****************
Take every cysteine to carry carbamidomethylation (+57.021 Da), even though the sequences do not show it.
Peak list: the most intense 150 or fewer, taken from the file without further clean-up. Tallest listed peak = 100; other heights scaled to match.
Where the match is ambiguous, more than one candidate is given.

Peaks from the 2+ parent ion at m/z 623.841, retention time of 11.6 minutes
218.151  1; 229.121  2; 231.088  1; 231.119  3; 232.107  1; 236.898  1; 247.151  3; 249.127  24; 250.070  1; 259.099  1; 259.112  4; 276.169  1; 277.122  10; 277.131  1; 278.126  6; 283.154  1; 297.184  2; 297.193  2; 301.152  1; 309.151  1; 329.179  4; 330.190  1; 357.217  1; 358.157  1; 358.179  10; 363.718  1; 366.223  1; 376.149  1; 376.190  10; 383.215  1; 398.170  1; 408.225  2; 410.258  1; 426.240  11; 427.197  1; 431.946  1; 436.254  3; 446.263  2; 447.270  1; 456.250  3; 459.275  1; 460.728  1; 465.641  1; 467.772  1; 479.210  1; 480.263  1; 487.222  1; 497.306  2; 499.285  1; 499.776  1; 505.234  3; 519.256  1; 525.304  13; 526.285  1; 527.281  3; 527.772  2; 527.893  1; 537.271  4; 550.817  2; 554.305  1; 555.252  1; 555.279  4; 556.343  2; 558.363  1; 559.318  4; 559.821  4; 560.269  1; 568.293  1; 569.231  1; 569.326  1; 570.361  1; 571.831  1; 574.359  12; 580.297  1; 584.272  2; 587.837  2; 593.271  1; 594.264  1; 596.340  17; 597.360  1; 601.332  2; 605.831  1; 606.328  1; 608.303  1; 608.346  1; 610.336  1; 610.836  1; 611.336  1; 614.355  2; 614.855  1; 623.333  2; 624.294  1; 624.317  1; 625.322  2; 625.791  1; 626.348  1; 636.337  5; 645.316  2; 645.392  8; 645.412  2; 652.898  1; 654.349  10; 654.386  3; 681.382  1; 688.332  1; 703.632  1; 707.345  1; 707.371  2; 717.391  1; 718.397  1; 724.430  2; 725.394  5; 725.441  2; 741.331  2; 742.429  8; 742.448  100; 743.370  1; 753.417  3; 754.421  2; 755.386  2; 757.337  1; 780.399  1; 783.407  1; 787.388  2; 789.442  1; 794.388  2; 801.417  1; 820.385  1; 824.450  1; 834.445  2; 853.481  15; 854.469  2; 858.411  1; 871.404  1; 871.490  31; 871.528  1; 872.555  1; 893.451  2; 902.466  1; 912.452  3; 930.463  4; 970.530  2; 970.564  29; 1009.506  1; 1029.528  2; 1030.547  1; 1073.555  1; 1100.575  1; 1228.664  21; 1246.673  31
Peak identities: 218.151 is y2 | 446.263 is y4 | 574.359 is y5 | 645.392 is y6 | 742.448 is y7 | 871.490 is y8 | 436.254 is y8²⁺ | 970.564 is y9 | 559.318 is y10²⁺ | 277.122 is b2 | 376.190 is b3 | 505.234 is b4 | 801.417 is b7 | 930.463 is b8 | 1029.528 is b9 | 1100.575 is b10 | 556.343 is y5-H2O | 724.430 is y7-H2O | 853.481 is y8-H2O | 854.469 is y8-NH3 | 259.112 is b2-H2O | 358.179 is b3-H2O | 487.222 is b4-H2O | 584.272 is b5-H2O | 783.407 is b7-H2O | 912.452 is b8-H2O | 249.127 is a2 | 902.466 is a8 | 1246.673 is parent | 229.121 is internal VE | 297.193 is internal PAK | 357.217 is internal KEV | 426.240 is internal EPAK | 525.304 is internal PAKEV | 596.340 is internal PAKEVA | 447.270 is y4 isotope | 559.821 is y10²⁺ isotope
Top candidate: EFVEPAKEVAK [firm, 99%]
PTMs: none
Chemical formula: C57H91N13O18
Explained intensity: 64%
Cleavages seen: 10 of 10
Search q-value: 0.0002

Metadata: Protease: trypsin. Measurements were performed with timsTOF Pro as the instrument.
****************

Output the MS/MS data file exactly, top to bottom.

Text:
Take every cysteine to carry carbamidomethylation (+57.021 Da), even though the sequences do not show it.
Peak list: the most intense 150 or fewer, taken from the file without further clean-up. Tallest listed peak = 100; other heights scaled to match.
Where the match is ambiguous, more than one candidate is given.

Peaks from the 2+ parent ion at m/z 623.841, retention time of 11.6 minutes
218.151  1; 229.121  2; 231.088  1; 231.119  3; 232.107  1; 236.898  1; 247.151  3; 249.127  24; 250.070  1; 259.099  1; 259.112  4; 276.169  1; 277.122  10; 277.131  1; 278.126  6; 283.154  1; 297.184  2; 297.193  2; 301.152  1; 309.151  1; 329.179  4; 330.190  1; 357.217  1; 358.157  1; 358.179  10; 363.718  1; 366.223  1; 376.149  1; 376.190  10; 383.215  1; 398.170  1; 408.225  2; 410.258  1; 426.240  11; 427.197  1; 431.946  1; 436.254  3; 446.263  2; 447.270  1; 456.250  3; 459.275  1; 460.728  1; 465.641  1; 467.772  1; 479.210  1; 480.263  1; 487.222  1; 497.306  2; 499.285  1; 499.776  1; 505.234  3; 519.256  1; 525.304  13; 526.285  1; 527.281  3; 527.772  2; 527.893  1; 537.271  4; 550.817  2; 554.305  1; 555.252  1; 555.279  4; 556.343  2; 558.363  1; 559.318  4; 559.821  4; 560.269  1; 568.293  1; 569.231  1; 569.326  1; 570.361  1; 571.831  1; 574.359  12; 580.297  1; 584.272  2; 587.837  2; 593.271  1; 594.264  1; 596.340  17; 597.360  1; 601.332  2; 605.831  1; 606.328  1; 608.303  1; 608.346  1; 610.336  1; 610.836  1; 611.336  1; 614.355  2; 614.855  1; 623.333  2; 624.294  1; 624.317  1; 625.322  2; 625.791  1; 626.348  1; 636.337  5; 645.316  2; 645.392  8; 645.412  2; 652.898  1; 654.349  10; 654.386  3; 681.382  1; 688.332  1; 703.632  1; 707.345  1; 707.371  2; 717.391  1; 718.397  1; 724.430  2; 725.394  5; 725.441  2; 741.331  2; 742.429  8; 742.448  100; 743.370  1; 753.417  3; 754.421  2; 755.386  2; 757.337  1; 780.399  1; 783.407  1; 787.388  2; 789.442  1; 794.388  2; 801.417  1; 820.385  1; 824.450  1; 834.445  2; 853.481  15; 854.469  2; 858.411  1; 871.404  1; 871.490  31; 871.528  1; 872.555  1; 893.451  2; 902.466  1; 912.452  3; 930.463  4; 970.530  2; 970.564  29; 1009.506  1; 1029.528  2; 1030.547  1; 1073.555  1; 1100.575  1; 1228.664  21; 1246.673  31
Peak identities: 218.151 is y2 | 446.263 is y4 | 574.359 is y5 | 645.392 is y6 | 742.448 is y7 | 871.490 is y8 | 436.254 is y8²⁺ | 970.564 is y9 | 559.318 is y10²⁺ | 277.122 is b2 | 376.190 is b3 | 505.234 is b4 | 801.417 is b7 | 930.463 is b8 | 1029.528 is b9 | 1100.575 is b10 | 556.343 is y5-H2O | 724.430 is y7-H2O | 853.481 is y8-H2O | 854.469 is y8-NH3 | 259.112 is b2-H2O | 358.179 is b3-H2O | 487.222 is b4-H2O | 584.272 is b5-H2O | 783.407 is b7-H2O | 912.452 is b8-H2O | 249.127 is a2 | 902.466 is a8 | 1246.673 is parent | 229.121 is internal VE | 297.193 is internal PAK | 357.217 is internal KEV | 426.240 is internal EPAK | 525.304 is internal PAKEV | 596.340 is internal PAKEVA | 447.270 is y4 isotope | 559.821 is y10²⁺ isotope
Top candidate: EFVEPAKEVAK [firm, 99%]
PTMs: none
Chemical formula: C57H91N13O18
Explained intensity: 64%
Cleavages seen: 10 of 10
Search q-value: 0.0002

Metadata: Protease: trypsin. Measurements were performed with timsTOF Pro as the instrument.